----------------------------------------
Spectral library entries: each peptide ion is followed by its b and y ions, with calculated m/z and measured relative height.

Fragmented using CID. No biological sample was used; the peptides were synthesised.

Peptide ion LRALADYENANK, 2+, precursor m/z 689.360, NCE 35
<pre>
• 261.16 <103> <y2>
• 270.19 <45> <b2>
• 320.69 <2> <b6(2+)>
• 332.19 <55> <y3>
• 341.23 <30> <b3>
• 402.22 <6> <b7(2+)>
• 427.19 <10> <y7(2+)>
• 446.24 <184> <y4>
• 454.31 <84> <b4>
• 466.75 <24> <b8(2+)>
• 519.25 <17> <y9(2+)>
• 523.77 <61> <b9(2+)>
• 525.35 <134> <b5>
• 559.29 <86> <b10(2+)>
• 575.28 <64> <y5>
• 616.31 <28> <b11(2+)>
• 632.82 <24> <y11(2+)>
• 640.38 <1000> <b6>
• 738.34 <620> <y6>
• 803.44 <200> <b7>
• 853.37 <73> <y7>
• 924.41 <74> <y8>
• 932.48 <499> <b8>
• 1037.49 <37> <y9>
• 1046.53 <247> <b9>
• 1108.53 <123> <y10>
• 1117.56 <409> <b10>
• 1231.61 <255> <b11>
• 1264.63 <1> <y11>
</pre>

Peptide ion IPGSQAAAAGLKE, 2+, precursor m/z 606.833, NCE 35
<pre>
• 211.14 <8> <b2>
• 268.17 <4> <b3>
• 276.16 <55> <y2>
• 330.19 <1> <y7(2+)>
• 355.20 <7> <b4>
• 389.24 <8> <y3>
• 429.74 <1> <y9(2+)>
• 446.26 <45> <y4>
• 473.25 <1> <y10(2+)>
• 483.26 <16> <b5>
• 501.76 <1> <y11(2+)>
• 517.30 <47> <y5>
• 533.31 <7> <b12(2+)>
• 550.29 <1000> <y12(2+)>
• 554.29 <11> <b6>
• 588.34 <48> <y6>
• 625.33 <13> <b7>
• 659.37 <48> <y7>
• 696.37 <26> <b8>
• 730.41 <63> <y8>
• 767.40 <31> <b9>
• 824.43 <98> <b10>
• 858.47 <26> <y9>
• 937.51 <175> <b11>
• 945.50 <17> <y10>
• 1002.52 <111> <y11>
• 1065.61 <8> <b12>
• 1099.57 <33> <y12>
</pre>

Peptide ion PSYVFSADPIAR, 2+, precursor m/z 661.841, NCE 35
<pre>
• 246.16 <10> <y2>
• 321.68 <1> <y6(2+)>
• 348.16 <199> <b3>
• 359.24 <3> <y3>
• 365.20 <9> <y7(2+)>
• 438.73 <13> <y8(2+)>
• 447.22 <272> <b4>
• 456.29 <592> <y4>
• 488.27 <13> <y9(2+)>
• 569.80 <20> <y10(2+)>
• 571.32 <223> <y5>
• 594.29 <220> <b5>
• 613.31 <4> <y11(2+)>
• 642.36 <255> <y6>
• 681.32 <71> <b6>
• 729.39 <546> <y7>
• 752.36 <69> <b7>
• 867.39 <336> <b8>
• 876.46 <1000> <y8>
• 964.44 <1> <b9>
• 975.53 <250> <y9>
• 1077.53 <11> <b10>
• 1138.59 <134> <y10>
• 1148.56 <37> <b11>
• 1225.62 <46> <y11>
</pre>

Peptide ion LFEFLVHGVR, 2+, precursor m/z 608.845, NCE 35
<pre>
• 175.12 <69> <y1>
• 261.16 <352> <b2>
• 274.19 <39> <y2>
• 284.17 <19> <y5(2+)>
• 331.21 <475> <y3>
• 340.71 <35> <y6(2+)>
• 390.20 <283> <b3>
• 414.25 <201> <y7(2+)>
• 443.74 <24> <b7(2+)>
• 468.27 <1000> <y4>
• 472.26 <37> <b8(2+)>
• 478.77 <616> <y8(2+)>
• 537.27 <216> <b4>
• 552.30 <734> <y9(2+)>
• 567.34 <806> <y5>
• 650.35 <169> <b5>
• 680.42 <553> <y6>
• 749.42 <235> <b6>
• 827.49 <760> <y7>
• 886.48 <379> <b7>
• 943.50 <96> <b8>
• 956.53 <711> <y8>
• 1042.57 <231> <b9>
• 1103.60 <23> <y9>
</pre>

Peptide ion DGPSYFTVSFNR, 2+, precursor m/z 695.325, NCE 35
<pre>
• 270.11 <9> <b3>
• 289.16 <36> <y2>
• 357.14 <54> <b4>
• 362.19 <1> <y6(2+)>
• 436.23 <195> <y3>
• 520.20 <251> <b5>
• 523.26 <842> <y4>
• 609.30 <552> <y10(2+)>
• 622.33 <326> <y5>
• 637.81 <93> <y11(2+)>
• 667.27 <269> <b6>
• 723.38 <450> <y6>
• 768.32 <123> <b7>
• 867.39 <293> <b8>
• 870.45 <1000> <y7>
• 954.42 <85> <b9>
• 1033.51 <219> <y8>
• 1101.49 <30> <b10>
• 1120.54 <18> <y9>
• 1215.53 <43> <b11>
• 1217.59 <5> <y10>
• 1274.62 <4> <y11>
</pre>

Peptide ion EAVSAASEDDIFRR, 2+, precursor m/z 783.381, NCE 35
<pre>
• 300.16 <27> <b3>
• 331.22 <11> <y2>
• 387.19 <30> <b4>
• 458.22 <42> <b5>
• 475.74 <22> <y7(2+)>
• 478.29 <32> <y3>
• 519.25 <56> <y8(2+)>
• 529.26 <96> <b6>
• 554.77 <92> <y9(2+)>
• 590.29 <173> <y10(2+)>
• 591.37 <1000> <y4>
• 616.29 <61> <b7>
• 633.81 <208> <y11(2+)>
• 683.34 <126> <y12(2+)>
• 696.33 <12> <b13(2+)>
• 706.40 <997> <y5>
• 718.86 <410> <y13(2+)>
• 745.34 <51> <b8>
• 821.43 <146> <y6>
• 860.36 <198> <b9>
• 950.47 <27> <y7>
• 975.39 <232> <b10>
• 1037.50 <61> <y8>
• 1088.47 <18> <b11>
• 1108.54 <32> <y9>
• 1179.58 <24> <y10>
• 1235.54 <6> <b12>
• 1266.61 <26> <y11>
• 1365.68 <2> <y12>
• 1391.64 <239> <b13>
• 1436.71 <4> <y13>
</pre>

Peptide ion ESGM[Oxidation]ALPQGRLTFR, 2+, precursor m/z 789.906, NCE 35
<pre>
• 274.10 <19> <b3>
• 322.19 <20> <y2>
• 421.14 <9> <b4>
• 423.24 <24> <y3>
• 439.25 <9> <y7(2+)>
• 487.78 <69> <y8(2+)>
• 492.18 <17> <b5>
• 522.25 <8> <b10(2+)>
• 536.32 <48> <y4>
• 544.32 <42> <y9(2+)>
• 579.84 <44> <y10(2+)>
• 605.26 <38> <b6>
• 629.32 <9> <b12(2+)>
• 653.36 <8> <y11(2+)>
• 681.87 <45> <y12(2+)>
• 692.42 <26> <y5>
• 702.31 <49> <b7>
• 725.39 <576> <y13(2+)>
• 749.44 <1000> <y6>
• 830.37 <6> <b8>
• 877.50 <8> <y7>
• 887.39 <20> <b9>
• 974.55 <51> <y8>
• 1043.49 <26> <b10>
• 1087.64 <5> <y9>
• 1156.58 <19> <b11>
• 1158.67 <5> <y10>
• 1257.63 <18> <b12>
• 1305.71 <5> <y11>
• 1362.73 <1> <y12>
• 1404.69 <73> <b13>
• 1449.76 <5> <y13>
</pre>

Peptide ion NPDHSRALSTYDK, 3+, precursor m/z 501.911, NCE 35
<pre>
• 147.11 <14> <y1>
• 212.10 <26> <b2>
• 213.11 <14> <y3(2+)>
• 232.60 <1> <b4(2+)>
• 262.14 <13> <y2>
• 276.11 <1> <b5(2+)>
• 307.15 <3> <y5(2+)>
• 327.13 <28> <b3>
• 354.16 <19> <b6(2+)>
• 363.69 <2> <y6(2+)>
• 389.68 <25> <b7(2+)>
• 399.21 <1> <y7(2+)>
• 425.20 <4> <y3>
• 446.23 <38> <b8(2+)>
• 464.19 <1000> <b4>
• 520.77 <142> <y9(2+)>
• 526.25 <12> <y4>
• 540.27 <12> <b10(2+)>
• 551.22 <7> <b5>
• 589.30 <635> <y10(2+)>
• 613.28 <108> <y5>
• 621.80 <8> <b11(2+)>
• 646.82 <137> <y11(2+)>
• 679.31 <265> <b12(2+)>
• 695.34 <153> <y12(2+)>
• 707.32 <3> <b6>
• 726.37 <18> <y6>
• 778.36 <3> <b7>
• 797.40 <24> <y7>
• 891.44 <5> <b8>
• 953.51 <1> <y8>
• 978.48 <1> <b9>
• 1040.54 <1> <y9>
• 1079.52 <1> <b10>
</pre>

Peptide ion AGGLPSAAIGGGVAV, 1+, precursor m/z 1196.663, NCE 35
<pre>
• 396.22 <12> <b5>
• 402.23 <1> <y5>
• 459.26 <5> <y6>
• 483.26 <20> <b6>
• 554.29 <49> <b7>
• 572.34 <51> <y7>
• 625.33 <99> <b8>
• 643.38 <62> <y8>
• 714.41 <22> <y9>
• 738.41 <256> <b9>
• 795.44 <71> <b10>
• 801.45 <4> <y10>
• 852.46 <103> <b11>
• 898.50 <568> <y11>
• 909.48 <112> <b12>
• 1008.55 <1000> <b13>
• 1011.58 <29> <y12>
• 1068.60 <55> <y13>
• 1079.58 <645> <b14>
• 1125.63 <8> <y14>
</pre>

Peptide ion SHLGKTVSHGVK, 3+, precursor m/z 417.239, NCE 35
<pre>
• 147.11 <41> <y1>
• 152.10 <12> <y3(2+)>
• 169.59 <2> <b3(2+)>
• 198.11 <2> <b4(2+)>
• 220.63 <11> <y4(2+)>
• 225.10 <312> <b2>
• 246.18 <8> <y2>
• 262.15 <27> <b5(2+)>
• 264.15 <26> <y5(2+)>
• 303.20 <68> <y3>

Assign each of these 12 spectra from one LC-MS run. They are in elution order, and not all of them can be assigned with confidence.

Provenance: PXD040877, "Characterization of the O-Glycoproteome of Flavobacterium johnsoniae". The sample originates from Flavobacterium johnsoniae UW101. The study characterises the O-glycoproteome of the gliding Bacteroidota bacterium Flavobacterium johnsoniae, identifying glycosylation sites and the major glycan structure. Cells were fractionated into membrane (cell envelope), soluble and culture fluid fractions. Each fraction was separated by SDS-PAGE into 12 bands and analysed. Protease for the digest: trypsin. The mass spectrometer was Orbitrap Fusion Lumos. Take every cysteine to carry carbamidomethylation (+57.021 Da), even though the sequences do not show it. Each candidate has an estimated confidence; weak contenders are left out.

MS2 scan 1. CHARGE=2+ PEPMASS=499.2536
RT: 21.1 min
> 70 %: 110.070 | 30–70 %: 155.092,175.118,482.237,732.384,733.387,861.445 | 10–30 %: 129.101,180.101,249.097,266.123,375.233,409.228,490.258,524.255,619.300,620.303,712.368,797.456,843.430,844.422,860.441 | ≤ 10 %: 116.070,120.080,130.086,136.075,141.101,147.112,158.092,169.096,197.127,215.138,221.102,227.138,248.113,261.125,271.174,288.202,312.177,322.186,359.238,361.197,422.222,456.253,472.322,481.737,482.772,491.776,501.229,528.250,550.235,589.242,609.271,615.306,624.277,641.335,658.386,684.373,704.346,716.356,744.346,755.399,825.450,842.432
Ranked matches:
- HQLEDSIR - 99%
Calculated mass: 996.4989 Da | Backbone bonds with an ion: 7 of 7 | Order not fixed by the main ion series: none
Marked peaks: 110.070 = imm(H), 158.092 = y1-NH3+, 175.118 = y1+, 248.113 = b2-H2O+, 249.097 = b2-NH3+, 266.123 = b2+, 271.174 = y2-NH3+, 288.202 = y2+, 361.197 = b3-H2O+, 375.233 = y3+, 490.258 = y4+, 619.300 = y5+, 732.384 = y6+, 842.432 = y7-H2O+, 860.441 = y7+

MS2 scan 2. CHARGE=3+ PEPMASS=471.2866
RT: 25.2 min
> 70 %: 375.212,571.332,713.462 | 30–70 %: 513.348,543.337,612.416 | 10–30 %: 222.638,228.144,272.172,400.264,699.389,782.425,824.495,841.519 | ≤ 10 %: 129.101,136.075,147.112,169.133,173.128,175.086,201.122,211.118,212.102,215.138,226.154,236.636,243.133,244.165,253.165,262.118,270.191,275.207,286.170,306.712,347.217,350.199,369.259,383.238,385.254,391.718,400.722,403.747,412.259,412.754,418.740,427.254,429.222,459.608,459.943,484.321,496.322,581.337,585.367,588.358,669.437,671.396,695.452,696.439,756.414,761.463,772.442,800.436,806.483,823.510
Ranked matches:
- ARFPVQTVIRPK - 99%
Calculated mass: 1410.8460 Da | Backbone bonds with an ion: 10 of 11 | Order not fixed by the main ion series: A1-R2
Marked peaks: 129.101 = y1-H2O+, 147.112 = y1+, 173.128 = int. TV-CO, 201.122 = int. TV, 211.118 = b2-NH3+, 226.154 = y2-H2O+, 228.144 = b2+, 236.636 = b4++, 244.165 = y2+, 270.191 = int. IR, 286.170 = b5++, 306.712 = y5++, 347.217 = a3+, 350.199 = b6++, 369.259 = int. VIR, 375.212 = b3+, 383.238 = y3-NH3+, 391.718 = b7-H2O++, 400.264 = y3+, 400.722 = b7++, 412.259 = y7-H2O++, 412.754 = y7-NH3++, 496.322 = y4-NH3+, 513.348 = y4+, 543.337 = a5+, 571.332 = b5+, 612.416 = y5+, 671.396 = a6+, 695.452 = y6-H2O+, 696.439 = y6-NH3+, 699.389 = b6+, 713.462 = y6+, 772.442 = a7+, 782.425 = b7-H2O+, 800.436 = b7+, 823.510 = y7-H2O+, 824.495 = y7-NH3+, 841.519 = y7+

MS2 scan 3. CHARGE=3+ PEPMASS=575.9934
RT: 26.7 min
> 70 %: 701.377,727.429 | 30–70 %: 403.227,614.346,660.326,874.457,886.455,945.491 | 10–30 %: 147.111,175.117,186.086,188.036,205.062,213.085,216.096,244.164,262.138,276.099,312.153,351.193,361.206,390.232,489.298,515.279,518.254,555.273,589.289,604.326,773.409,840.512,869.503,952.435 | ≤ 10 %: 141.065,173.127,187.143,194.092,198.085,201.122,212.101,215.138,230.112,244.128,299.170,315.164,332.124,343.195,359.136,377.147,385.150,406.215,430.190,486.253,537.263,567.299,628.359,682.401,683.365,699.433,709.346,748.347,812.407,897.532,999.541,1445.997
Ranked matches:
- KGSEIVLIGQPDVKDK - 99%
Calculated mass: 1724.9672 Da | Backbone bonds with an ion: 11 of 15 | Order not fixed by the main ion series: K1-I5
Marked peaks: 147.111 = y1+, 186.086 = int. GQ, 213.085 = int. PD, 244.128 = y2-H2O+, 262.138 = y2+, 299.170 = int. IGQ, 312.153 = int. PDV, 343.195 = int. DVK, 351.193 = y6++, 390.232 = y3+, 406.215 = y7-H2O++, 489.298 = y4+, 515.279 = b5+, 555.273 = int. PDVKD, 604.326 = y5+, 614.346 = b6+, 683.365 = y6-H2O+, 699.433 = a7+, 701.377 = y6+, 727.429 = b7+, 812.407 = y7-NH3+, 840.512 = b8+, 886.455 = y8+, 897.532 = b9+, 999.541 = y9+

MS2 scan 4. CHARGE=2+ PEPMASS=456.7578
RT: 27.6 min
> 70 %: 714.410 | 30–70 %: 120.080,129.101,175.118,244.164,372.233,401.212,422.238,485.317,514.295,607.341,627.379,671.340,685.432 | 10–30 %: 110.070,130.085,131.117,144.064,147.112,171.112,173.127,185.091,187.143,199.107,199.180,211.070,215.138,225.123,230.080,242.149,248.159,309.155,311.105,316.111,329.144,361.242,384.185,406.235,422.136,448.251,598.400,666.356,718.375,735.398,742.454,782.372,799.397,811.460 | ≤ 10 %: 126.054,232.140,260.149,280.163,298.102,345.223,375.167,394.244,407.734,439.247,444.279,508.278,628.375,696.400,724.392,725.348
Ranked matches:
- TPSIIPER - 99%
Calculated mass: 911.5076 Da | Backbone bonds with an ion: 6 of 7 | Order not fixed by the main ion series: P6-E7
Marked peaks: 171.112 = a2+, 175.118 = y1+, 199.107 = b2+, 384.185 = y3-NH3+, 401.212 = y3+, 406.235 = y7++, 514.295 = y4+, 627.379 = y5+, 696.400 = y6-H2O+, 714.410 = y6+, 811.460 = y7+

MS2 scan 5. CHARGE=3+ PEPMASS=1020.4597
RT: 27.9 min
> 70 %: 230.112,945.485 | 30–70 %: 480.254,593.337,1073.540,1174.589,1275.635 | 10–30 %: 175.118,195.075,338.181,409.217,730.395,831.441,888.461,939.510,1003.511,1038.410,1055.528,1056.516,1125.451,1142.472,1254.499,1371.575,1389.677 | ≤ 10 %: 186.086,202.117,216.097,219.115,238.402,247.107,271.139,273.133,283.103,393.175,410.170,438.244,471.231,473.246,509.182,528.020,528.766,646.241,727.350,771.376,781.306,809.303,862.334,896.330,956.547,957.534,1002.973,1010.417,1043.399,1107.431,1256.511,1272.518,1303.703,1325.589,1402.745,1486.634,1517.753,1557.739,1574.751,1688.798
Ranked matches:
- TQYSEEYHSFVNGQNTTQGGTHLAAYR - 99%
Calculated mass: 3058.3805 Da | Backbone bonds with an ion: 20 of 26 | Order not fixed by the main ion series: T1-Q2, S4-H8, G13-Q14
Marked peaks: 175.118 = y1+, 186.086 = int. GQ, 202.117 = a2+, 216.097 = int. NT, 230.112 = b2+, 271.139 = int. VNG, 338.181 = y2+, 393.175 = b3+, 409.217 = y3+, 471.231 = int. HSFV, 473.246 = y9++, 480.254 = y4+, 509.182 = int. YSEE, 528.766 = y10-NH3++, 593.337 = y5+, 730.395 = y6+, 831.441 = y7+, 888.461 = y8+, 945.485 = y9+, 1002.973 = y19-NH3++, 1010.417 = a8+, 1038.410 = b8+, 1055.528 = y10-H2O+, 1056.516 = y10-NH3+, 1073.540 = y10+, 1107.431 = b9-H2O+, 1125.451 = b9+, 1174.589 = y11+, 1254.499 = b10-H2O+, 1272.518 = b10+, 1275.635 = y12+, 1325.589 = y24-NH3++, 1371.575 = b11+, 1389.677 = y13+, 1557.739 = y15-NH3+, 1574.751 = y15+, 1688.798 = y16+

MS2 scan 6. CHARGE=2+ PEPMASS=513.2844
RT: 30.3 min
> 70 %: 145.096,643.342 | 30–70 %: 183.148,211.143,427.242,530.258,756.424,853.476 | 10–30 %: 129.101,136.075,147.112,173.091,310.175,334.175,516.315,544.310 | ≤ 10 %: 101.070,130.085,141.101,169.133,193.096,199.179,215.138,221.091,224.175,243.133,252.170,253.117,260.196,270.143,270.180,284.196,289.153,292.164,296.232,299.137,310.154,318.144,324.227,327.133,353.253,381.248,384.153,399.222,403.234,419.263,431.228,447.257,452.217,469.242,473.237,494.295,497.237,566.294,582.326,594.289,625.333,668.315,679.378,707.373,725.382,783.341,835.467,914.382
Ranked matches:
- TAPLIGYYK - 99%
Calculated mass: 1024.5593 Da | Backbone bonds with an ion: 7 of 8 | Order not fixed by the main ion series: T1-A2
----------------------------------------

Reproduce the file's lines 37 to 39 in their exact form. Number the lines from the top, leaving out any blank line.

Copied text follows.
• 211.14 <8> <b2>
• 268.17 <4> <b3>
• 276.16 <55> <y2>